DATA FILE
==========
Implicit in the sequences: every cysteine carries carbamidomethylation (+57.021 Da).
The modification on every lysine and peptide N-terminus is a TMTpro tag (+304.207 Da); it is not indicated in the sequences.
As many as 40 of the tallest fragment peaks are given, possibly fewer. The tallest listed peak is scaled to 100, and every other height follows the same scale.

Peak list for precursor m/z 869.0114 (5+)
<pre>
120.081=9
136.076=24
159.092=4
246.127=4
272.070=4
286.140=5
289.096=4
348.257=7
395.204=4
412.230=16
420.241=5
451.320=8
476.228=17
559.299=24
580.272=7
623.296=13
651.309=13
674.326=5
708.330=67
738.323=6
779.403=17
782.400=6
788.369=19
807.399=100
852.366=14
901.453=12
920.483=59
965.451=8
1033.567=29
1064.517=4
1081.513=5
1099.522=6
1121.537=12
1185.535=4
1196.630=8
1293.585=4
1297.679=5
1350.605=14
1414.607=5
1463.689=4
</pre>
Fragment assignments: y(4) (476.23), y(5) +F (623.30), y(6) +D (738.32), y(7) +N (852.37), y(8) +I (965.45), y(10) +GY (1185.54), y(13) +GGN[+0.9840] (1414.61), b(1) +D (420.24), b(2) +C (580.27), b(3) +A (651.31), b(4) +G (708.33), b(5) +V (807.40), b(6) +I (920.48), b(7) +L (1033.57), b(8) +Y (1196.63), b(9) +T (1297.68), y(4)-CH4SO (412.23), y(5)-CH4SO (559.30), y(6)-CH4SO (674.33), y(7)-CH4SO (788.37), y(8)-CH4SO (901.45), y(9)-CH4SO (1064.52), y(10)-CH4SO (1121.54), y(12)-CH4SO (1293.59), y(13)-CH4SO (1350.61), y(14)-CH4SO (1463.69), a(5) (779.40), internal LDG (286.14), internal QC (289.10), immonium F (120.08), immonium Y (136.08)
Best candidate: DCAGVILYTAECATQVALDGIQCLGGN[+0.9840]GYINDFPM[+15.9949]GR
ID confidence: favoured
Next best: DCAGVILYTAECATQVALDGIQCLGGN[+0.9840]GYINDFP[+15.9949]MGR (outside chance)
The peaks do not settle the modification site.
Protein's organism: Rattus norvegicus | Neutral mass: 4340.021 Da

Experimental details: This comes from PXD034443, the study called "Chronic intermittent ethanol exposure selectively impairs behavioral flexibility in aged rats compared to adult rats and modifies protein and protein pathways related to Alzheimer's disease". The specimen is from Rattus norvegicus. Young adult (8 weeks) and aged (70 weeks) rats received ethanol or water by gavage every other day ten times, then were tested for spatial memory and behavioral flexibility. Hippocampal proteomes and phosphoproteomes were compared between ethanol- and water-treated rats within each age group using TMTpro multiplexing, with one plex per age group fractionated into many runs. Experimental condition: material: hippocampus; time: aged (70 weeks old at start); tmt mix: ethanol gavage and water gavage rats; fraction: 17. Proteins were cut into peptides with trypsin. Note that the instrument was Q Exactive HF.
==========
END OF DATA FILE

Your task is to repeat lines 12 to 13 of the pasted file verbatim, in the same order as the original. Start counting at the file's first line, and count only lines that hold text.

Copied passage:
289.096=4
348.257=7